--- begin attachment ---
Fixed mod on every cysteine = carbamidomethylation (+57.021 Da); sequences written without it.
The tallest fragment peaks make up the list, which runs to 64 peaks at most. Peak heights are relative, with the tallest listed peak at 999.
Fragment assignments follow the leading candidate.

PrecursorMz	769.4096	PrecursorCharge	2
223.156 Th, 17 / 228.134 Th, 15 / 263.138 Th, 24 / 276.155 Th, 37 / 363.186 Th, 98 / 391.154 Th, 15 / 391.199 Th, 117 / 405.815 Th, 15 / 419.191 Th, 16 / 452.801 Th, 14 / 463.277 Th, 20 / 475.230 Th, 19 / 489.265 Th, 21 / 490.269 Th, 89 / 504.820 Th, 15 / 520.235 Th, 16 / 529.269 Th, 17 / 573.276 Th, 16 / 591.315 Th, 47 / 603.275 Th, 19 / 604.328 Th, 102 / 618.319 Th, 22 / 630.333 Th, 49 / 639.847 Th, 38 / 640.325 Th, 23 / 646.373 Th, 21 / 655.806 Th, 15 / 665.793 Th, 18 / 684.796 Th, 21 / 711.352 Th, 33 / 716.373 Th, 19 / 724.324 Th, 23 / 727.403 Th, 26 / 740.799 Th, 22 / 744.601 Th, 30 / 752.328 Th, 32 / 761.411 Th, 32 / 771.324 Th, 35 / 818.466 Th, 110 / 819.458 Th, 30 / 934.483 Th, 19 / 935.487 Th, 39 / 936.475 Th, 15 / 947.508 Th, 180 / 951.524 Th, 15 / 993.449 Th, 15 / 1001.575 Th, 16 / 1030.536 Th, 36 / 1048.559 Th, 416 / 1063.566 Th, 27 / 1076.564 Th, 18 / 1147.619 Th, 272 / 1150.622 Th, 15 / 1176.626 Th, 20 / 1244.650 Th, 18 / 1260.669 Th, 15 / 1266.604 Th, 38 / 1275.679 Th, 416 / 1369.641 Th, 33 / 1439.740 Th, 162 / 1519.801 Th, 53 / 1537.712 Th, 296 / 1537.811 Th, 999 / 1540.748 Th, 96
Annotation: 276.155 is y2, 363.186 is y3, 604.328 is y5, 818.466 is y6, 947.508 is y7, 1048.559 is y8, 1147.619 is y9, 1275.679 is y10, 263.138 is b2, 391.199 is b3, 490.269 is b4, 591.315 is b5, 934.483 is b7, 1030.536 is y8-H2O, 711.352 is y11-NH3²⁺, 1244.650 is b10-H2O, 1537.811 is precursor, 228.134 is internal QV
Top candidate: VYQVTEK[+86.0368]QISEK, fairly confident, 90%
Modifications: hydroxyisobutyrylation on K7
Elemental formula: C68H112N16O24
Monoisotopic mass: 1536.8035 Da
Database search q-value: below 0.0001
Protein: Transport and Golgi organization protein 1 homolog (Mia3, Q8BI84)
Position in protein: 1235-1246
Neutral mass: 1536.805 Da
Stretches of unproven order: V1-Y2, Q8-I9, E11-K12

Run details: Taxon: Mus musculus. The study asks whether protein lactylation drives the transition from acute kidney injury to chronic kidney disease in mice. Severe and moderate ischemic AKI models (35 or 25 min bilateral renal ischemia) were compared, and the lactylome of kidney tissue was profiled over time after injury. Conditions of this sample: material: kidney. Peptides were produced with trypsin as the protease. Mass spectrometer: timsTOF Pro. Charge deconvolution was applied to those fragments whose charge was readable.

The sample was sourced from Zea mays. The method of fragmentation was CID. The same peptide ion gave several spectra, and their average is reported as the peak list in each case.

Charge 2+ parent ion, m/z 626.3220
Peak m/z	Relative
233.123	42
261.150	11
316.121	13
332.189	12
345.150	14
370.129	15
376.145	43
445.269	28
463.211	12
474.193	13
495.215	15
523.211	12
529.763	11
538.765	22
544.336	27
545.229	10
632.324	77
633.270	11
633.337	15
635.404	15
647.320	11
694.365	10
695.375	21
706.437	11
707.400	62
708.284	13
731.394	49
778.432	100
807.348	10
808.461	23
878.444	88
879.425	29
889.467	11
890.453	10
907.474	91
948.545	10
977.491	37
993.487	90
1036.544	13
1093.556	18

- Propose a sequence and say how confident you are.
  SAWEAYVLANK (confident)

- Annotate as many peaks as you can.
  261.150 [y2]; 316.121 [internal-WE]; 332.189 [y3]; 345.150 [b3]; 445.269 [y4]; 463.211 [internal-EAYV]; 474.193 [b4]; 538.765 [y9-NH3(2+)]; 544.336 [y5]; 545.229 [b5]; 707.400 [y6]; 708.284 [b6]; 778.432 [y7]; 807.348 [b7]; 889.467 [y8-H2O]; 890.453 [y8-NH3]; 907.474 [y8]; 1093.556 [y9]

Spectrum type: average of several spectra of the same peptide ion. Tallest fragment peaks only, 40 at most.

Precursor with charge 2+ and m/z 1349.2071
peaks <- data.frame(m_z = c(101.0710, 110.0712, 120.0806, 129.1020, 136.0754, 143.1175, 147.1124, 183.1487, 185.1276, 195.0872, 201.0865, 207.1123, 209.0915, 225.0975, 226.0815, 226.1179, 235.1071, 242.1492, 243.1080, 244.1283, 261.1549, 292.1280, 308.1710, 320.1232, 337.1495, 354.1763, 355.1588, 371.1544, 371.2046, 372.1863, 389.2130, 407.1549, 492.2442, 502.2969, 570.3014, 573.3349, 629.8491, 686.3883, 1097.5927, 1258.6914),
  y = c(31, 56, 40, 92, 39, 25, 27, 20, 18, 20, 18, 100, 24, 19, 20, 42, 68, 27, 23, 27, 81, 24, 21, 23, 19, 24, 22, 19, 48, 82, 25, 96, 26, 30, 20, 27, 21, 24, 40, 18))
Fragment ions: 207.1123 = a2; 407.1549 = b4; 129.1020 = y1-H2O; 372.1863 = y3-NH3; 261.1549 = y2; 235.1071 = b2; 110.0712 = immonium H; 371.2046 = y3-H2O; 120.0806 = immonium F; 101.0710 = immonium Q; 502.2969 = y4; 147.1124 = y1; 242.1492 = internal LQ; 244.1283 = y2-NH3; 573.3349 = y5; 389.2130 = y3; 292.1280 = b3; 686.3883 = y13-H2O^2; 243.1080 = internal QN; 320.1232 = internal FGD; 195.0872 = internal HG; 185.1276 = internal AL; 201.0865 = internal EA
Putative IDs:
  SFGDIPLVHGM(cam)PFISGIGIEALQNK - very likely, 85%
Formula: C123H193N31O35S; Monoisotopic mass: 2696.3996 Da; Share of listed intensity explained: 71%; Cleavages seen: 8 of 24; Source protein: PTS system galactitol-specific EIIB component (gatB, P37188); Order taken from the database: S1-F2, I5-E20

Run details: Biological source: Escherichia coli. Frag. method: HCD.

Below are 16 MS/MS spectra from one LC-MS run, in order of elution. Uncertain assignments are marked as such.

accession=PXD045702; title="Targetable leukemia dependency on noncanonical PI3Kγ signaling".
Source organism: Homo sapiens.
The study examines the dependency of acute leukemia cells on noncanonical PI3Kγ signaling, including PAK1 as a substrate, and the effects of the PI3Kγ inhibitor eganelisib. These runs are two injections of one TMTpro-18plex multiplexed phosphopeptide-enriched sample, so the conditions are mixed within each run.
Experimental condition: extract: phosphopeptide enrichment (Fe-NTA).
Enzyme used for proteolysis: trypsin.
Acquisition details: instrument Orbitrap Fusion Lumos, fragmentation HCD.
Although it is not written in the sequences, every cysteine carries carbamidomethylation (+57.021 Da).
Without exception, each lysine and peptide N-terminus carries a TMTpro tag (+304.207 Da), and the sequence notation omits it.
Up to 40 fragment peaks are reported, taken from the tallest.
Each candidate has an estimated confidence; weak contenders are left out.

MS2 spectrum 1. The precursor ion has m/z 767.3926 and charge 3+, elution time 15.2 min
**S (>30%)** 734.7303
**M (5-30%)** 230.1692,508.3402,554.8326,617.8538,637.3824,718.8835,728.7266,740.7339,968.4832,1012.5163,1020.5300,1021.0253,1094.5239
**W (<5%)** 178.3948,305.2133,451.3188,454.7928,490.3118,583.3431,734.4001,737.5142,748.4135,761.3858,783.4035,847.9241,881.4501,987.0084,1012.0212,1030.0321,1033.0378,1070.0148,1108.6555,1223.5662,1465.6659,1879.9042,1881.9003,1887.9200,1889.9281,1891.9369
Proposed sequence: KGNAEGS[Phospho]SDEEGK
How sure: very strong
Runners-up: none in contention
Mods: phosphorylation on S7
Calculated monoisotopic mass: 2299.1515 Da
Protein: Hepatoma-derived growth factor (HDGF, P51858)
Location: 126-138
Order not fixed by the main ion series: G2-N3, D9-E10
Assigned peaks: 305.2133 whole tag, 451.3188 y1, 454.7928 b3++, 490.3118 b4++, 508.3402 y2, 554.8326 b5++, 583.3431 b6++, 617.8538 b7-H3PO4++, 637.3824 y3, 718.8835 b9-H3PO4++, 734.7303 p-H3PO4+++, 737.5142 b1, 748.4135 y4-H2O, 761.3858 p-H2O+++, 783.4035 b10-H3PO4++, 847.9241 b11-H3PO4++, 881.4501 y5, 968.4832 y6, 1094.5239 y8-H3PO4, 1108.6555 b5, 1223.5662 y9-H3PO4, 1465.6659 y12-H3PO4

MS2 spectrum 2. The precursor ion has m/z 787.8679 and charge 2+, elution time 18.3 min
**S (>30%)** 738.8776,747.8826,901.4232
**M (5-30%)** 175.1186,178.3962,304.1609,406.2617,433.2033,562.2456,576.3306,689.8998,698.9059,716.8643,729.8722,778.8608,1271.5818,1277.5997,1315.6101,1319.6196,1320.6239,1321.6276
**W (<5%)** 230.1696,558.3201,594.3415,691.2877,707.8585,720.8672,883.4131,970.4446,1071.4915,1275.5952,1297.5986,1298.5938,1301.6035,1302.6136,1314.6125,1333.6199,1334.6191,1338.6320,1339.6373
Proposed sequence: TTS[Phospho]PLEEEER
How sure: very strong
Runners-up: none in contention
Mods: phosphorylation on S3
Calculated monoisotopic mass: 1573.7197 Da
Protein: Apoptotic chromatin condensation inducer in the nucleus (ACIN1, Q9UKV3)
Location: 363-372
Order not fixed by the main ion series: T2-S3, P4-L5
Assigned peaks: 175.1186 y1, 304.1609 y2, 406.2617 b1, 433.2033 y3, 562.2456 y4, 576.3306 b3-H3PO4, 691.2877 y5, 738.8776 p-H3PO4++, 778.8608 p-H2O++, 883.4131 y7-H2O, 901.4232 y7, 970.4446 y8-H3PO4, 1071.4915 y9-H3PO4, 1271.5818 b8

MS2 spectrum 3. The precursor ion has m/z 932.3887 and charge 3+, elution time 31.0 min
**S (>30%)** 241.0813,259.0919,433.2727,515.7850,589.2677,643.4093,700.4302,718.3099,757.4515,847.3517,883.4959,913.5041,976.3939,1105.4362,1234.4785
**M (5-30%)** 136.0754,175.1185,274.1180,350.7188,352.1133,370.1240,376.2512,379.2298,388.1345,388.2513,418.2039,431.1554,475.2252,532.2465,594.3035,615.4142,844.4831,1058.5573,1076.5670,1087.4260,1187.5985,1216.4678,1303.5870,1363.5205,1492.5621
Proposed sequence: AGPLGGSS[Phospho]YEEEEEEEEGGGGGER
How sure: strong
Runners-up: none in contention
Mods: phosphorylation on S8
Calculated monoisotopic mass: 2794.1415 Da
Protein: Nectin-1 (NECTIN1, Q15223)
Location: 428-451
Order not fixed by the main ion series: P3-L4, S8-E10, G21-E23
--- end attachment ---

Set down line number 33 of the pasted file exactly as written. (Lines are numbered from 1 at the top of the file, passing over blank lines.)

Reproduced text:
538.765	22